Oct. 28 (Bloomberg) -- Police in the eastern Indian state of Bihar detained at least two suspects in connection with bomb blasts at a campaign rally of opposition prime minister candidate Narendra Modi yesterday that killed five people.
The explosions, including one at a train station, also injured 71 people, S.K. Bhardwaj, additional director general of Bihar Police, said by phone. One person confessed to planning the attack, CNN-IBN television channel reported today, citing Manu Maharaj, senior superintendent of police in Patna, the capital of the state where the rally took place.
The blasts “were shocking and can rattle any person,” Modi, who pressed ahead with the rally, said in comments posted on his Twitter Inc. account yesterday. “I salute the people of Bihar for their patience and bravery.”
The blasts in Bihar mark the deadliest incident since the opposition Bharatiya Janata Party named Modi as its candidate for prime minister last month. He’s looking to unseat the government of Prime Minister Manmohan Singh, who has ruled the country of 1.2 billion people since 2004.
The federal government has sent probe teams as it awaits a report from local authorities, Junior Home Minister R.P.N. Singh told reporters in New Delhi yesterday.
Modi, the chief minister of Gujarat, is campaigning before polls that must be held by May to elect representatives to the 545-member lower house of parliament. Janata Dal (United), BJP’s former ally that governs Bihar, left the opposition alliance in June over its aversion to Modi’s growing clout in national politics.
The BJP had arranged 14 special trains and several buses to bring party workers from different parts of the country to participate in the rally, CNN-IBN reported, while the Press Trust of India said the blasts occurred after they had reached the city.
“There have been injuries and we are busy making arrangements,” Jayant Kant, the city’s Superintendent of Police, said by phone, declining to answer further questions.
Singh, in comments posted on his Twitter account, appealed for calm and peace after the bomb explosions. Home Secretary Anil Goswami didn’t answer calls to his cell phone.
Two people were injured after nine low-intensity bombs shook the vicinity of the Mahabodhi temple complex in Bodh Gaya in July in Bihar, where Buddha is believed to have attained enlightenment. Three live bombs were defused outside the shrine.
In April, 16 people were injured when a device attached to a motorcycle exploded near the BJP office in the southern city of Bangalore.
Modi arouses strong emotions in the nation of 1.2 billion people. To followers, he’s a cult figure who dragged Gujarat from the ashes of the 2002 rioting, wooing businesses and cutting red tape and corruption. To opponents, he’s an autocrat who failed to control the attacks on Muslims by Hindu mobs or show enough remorse over the killings.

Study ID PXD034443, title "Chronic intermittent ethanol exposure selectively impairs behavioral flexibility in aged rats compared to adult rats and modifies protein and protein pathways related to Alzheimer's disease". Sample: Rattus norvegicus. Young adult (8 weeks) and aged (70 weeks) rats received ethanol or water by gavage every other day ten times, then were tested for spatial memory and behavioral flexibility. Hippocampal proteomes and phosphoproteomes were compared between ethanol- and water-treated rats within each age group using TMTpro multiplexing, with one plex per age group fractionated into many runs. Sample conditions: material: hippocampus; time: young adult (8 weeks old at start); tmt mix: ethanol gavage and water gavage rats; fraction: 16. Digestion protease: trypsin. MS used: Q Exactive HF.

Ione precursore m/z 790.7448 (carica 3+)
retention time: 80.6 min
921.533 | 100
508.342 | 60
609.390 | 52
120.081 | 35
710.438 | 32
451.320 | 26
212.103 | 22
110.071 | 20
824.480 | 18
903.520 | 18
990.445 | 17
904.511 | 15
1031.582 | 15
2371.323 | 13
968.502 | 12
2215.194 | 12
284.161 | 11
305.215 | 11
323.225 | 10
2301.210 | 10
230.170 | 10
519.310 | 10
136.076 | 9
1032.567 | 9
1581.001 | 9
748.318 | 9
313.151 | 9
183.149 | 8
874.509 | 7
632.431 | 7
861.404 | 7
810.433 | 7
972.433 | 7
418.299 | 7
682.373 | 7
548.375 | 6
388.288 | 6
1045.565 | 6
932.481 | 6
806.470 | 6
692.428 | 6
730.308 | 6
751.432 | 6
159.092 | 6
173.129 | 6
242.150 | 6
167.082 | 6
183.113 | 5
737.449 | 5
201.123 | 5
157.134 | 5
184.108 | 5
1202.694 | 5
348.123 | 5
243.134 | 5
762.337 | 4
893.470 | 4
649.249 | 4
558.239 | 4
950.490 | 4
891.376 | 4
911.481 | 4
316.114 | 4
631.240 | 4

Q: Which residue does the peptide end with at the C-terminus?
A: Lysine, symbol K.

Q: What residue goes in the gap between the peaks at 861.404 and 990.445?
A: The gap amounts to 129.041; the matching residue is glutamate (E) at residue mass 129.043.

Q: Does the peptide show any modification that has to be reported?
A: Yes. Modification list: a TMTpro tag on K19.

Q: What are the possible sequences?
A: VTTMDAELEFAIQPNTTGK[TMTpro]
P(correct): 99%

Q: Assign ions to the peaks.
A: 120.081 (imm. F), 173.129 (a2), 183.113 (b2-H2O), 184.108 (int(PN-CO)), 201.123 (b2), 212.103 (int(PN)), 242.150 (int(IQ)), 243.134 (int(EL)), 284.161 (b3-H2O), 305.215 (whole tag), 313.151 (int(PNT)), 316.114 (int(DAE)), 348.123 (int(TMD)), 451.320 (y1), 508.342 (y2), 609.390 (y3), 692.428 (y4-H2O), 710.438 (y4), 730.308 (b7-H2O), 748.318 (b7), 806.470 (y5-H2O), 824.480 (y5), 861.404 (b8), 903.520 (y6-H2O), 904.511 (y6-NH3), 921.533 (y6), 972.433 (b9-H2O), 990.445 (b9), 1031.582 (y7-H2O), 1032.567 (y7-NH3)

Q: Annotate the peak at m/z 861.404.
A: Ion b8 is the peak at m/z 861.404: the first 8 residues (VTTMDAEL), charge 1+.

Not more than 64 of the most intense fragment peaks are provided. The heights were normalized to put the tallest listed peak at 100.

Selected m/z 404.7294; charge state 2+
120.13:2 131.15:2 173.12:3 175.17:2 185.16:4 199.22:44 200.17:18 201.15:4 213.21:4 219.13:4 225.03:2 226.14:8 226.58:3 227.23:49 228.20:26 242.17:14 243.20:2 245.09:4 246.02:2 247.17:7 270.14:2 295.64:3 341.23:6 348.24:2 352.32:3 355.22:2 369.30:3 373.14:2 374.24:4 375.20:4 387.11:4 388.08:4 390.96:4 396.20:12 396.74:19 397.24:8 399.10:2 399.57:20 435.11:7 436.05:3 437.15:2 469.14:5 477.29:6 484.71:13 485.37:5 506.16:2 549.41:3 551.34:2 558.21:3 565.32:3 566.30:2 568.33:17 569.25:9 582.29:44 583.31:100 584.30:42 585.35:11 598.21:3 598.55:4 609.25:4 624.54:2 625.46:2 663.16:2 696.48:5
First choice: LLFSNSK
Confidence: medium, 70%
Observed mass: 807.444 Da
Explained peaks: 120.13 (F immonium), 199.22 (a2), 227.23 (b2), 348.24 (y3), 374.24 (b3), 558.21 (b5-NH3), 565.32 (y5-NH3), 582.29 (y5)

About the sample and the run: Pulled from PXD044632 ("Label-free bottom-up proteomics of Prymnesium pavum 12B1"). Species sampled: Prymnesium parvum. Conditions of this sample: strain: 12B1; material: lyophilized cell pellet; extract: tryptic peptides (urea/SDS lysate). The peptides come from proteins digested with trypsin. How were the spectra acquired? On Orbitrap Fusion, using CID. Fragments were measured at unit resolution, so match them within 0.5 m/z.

Modi has denied any wrongdoing and a Supreme Court-appointed panel investigating one documented incident found no evidence that he took decisions to prevent assistance from reaching those being attacked.
India in August this year arrested Yasin Bhatkal, the co-founder of militant group Indian Mujahedeen that claimed responsibility for deadly bombings across the country. His group claimed it orchestrated a February attack that killed 16 people in Hyderabad and a 2011 bombing at New Delhi’s high court that left 15 people dead.
The Indian Mujahedeen emerged in 2008 as a loose network of Islamic militants. The group was responsible for attacks that killed at least 150 people in 2008 alone, according to the study by the New Delhi-based Institute for Defense Studies and Analyses.
The group has links with Pakistan, including guerrilla groups such as Lashkar-e-Taiba, according to the U.S. State Department. India alleges Lashkar-e-Taiba carried out the November 2008 attack in Mumbai.
The South Asian country has also been a target of attacks by Maoist rebels who operate in resource-rich states and say they are fighting for the rights of exploited poor villagers and tribal communities. Senior members of Singh’s ruling Congress party were among the 27 killed in an ambush by the insurgents in May.
India had been targeted at least 11 times by terrorists since November 2008, when the government pledged to improve policing and intelligence gathering after Pakistani gunmen killed 166 people during a three-day siege of Mumbai, the country’s financial center.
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